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Do you have multiple containers of the same spice because you can never find what you need? Do your bathroom drawers refuse to close? Do your closet doors refuse to stay latched no matter how hard you lean on them? Is the floor in your kids’ rooms completely hidden? Are bookshelves overflowing and at risk of toppling over?
If any of this sounds familiar, this Spring may be the perfect time to do some decluttering.
But what do you do with all of this stuff that doesn’t spark joy, as the author and now Netflix star Marie Kondo puts it? Or how do we master the “One stop to get organized” as seen on the Home Edit?
Many of us may groan at the thought of spring cleaning, but there are actually some pretty good reasons to consider it. Research suggests that decluttering can reduce stress, improve your mood, and increase your creativity.
The Medi-Share communications team discusses organization in different stages of life.
Conversely, disorganization and clutter have been linked to reduced levels of physical activity, less healthy food choices, and reduced levels of efficiency and productivity, which can significantly decrease our quality of life.
More Benefits of Decluttering:
- Allows you to clean more thoroughly
- Reduces dust, minimizing colds and allergies
- Cuts areas for pests to hide
- Decreases chances of mold or mildew growing
- Lowers stress
- Supports creativity
- Improves mood and promotes happiness (sparks joy!)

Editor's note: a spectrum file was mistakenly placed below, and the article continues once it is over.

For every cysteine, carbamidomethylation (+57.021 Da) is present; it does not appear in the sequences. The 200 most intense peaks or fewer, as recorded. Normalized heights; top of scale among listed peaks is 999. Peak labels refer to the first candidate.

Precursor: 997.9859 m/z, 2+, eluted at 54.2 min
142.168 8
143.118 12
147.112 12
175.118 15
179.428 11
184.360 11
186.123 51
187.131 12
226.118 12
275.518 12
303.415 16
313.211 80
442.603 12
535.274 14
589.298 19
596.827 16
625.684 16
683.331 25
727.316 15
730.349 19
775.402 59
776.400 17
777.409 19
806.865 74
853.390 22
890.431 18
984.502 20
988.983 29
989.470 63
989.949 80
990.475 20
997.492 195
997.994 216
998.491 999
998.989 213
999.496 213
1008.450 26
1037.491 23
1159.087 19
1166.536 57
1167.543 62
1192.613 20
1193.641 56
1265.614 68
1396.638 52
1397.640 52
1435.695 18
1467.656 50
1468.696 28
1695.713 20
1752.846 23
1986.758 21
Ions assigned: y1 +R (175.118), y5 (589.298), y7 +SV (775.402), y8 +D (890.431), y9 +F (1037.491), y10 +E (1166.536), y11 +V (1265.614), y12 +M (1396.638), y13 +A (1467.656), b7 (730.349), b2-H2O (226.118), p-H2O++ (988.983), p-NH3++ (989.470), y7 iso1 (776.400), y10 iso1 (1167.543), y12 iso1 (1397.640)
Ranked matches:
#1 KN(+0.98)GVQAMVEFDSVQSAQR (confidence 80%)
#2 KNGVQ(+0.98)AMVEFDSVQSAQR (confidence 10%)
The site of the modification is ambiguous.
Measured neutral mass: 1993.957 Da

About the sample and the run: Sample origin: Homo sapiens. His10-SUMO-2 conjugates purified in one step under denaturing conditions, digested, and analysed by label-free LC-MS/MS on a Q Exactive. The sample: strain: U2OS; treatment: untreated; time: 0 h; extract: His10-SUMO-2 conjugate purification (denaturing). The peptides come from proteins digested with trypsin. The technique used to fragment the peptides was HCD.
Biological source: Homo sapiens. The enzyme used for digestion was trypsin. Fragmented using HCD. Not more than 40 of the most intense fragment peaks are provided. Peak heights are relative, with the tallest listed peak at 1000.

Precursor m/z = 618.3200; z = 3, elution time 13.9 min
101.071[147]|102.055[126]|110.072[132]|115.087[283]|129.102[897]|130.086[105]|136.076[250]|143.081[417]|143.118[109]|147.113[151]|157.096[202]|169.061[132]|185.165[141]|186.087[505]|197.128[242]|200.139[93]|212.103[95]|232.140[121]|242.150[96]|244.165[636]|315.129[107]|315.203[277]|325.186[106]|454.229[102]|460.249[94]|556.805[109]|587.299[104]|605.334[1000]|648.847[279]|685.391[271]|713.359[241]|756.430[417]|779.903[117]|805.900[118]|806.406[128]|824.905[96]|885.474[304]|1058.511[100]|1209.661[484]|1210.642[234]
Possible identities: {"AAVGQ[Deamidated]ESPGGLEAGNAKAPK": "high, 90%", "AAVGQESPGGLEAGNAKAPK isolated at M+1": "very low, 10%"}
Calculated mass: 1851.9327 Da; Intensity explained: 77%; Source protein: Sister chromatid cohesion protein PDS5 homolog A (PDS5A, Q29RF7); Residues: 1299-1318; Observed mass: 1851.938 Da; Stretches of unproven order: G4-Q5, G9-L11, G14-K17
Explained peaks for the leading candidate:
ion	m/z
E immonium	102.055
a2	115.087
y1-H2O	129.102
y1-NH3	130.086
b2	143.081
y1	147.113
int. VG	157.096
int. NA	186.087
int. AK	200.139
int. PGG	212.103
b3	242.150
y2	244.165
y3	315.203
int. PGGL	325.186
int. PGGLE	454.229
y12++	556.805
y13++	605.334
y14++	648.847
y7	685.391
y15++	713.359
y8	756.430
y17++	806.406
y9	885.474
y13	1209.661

- Reduces depression
- May increase physical activity
- May improve eating habits
If the idea of decluttering or spring cleaning simply sounds like too large of a task, read on to learn how even the busiest among us can accomplish it and feel refreshed.
Clearing out the clutter doesn’t need to be one major effort to purge all unused items in your life, although it certainly can be. As with most things, we each take a somewhat different approach, and this is definitely true when it comes to decluttering.
For some, it will be easier to set aside an entire day to sort and sift through their house room by room. Others prefer to gradually and meticulously sort through items that have accumulated and are now collecting dust. Whatever your approach, it can be quite freeing to see all the clear space on the floors, in closets, and even on the walls!
Top Tips to Declutter Your Space:
- Start small – just five minutes or just one shelf at a time is manageable and makes a difference over time.
- Take it easy – write down all the spaces in your home you would like to declutter. Begin with the easiest space.
- Throw away trash – with busy lives, even trash can pile up; give it the boot before it begins collecting dust.
- 12-month rule – ask yourself why you are keeping anything that hasn’t been used in 12 months. If you don’t have a really good reason to keep it, don’t.
- Create organization – create a space for the things that need to be kept such as bills, mail that needs attention, etc.
- Donate – often we struggle to get rid of things that could still be used, so let someone else have the joy of using it!
- Implement a routine – now that you have a clean slate, get in the habit of clearing the clutter on a regular basis. Put the outfit you just wore in the appropriate place instead of on the floor. Put the dish just used in the dishwasher instead of on the counter. Taking one minute now will reduce the need to set aside an afternoon to put clothes away from an entire week or wash several days dishes.
- Say no to a sack – next time you go shopping, take a reusable bag and skip the plastic bags at checkout, preventing the clutter from entering your home.